“The Renaissance-Baroque tradition in painting is essentially about the human figure acting in space. Not only is man the summit of natural beauty; he is the vehicle of all life. So the human figure is shown enacting the feelings and emotions the image is intended to convey, and representations of it acting are sufficient to embody – as the Olympian gods do – abstractions such as love and war and folly and fear, whereas in many artistic traditions passions and ideas are transmitted through a language of symbolic forms. Goya finds ways to deny the human figure that heroic role. The one area of his mature work in which the most eloquent thing about his figures is their actions in space is the bull-fighting prints – the most commercial of his subject-pictures – and here, by way of compensation, he makes it fairly plain that for him the hero is the bull.
“In spite of all he owes to Rembrandt and Velázquez, and in spite of his being a highly visual painter, the dramatically telling attributes of his subject-pictures tend to be attributes characteristic of primitive and archaic art-forms – the suggestive eloquence of impersonal shapes and the vivid representation of an isolated organ of the body; and also the creation of hybrids of man and beast. Goya here has an intense obsession and a fertility of invention which set him apart from other European painters.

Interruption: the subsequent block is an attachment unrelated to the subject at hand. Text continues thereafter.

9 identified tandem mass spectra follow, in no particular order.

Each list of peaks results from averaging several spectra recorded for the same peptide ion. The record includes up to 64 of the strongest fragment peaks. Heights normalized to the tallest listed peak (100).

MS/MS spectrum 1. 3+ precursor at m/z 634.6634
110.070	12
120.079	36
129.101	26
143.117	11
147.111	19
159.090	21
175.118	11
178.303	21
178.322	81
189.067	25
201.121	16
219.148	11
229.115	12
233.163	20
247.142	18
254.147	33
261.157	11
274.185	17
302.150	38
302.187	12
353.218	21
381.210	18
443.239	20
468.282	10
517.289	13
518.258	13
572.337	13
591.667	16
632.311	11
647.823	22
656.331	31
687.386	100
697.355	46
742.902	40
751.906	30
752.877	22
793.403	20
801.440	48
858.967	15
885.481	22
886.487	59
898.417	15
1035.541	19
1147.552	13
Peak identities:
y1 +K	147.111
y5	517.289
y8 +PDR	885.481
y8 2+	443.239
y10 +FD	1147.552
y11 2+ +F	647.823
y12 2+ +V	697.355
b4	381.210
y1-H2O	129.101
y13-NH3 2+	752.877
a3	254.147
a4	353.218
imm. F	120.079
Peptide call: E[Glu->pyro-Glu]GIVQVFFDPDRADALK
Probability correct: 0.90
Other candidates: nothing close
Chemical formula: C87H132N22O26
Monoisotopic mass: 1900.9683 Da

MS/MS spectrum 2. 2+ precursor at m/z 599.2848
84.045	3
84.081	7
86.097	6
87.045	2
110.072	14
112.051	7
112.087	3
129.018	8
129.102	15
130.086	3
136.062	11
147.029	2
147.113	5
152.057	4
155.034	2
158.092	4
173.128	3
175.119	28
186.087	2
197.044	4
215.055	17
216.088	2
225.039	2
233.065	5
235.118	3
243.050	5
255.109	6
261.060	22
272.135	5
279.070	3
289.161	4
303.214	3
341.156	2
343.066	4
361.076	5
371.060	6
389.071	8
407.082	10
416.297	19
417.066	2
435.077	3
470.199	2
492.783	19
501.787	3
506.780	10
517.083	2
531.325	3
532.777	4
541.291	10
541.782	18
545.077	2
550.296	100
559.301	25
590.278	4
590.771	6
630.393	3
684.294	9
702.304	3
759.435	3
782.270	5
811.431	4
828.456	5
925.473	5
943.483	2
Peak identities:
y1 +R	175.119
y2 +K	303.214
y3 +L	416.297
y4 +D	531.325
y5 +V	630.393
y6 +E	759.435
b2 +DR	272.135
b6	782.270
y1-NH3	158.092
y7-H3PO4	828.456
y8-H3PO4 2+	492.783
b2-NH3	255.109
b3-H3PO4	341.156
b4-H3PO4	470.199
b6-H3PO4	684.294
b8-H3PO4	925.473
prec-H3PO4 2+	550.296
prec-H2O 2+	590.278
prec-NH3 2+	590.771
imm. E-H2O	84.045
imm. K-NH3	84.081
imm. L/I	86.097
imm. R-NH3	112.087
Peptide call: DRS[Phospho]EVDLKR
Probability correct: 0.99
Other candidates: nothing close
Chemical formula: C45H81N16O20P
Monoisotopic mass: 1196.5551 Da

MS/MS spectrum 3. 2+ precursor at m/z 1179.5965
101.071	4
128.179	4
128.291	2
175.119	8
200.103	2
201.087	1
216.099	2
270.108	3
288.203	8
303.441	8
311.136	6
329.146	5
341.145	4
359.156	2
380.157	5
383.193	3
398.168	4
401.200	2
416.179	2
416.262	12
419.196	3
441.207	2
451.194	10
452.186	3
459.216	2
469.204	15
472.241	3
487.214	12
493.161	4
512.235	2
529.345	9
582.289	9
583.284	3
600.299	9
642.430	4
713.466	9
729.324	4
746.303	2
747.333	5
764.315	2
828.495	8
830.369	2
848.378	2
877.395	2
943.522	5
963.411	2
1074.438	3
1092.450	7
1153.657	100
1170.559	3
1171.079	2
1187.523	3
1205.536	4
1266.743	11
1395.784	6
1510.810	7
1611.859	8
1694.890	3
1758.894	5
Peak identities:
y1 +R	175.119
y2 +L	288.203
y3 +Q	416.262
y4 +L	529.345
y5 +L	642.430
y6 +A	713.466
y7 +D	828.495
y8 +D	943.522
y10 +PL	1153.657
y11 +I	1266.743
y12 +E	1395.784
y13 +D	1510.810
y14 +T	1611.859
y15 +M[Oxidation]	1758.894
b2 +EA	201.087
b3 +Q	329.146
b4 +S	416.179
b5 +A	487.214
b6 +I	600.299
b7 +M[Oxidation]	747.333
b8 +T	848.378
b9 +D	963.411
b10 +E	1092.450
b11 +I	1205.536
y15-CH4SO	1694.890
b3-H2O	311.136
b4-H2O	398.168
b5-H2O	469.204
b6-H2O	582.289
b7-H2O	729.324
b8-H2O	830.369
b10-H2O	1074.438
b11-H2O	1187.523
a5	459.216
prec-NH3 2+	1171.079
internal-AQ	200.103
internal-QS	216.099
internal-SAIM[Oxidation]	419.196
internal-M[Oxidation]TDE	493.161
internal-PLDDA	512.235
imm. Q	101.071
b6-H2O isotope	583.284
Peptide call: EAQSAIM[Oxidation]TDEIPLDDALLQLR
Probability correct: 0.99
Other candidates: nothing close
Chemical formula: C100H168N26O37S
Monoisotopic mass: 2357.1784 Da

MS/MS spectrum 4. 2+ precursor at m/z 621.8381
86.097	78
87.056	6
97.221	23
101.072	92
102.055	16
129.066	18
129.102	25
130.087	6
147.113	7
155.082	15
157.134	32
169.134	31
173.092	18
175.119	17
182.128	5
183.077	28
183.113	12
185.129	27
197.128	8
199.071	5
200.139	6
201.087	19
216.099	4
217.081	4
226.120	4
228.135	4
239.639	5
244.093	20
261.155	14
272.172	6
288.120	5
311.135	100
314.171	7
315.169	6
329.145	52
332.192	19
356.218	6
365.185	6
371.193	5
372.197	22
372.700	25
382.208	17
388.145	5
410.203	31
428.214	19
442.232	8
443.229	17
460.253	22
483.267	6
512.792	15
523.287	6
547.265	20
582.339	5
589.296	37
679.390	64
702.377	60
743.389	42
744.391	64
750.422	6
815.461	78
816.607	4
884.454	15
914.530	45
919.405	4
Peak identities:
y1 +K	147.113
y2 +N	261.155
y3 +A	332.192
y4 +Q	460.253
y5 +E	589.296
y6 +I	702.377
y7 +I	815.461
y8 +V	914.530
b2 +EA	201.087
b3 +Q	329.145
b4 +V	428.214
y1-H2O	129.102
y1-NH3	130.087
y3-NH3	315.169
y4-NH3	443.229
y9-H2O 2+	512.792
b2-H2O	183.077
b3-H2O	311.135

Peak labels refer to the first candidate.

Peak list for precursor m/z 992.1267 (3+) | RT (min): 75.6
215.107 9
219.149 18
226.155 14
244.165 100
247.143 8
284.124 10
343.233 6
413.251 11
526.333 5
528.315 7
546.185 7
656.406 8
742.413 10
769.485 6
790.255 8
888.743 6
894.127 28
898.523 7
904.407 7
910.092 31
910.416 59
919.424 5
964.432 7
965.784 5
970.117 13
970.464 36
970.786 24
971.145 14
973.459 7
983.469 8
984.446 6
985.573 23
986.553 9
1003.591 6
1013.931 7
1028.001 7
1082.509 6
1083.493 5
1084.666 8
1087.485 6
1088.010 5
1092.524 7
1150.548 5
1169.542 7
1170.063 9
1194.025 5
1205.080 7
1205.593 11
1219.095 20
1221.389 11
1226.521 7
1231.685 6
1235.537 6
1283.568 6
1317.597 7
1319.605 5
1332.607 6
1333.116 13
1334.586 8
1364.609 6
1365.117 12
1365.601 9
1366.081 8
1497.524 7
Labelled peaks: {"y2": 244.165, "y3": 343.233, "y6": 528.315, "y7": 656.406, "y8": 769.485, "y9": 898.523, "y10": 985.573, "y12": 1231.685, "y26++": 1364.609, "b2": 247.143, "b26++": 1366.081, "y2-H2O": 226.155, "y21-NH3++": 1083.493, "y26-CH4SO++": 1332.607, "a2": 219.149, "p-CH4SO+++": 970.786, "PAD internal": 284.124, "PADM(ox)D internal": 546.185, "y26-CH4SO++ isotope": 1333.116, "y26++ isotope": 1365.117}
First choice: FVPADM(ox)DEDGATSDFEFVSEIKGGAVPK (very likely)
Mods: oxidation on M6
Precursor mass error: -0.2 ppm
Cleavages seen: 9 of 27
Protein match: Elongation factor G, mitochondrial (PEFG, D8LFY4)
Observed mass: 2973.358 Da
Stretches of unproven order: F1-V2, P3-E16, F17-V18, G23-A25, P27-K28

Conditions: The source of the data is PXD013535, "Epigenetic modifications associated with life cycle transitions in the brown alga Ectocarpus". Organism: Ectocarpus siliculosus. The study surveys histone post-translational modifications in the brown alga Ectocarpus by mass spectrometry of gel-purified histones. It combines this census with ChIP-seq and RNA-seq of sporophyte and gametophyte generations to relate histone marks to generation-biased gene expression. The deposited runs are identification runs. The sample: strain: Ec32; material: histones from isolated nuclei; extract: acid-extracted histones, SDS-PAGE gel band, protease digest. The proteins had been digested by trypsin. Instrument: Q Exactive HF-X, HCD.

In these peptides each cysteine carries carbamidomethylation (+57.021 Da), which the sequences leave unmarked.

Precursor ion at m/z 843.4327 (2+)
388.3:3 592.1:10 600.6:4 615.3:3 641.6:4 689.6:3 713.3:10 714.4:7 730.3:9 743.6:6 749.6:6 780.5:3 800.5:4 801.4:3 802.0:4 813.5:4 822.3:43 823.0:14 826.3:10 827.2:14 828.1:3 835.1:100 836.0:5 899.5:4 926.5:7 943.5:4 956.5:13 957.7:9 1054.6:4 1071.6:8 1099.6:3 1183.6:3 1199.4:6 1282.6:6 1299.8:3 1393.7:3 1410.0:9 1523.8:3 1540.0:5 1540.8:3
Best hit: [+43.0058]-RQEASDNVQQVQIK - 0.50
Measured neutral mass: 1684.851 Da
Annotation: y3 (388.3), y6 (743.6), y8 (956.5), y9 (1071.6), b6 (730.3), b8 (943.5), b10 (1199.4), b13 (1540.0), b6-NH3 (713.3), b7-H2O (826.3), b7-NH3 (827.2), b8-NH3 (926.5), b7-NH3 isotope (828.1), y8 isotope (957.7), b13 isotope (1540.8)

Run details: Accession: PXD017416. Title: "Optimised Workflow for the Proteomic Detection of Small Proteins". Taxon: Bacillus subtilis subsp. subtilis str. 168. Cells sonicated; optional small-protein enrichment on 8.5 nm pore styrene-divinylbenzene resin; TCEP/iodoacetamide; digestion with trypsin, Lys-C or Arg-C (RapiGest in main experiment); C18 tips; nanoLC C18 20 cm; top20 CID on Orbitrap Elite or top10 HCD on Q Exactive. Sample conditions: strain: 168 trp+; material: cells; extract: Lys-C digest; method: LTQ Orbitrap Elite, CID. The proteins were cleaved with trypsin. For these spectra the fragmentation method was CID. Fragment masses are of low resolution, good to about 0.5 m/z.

“Yet there is still, surely, The Naked Maja as an affirmation of the Renaissance tradition’s cult of the human body? It celebrates the sexiest skin, the most resilient flesh, the most exquisite suggestion of a line of hair running from the navel down. But the incoherent articulation – the inexplicable incompetence of the drawing of the arms, the impossible position of the breasts, the unconvincing conjunction of the head with the neck – is a virtual denial of the Renaissance tradition’s feeling for the body as a functioning whole, not an assemblage of delicious parts. Goya sees his nude as he sees the women in his portraits – as a doll.
“His space, moreover, has nothing of the plenitude of Renaissance and Baroque space. It is airless, depthless, cramping, oppressive: it precludes the very possibility of heroic action. It is full of flying figures. Titian’s figures in flight are solid bodies borne up by the marvellous buoyancy of the space, a space invested with an energy which counteracts gravity. Goya’s space is a lifeless void; the figures float because they have no density. All his figures are weightless: their feet placed on the ground, they do not so much stand on it as brush it, like marionettes. The space is like space in dreams, the figures like figures in dreams. The fantastic scenes become nightmarish because they have the quality, the atmosphere, of dreams. And the royal portrait group, say, no less than the witches’ sabbaths, appears to be happening in a dream…”
Excerpted from “About Modern Art”, by David Sylvester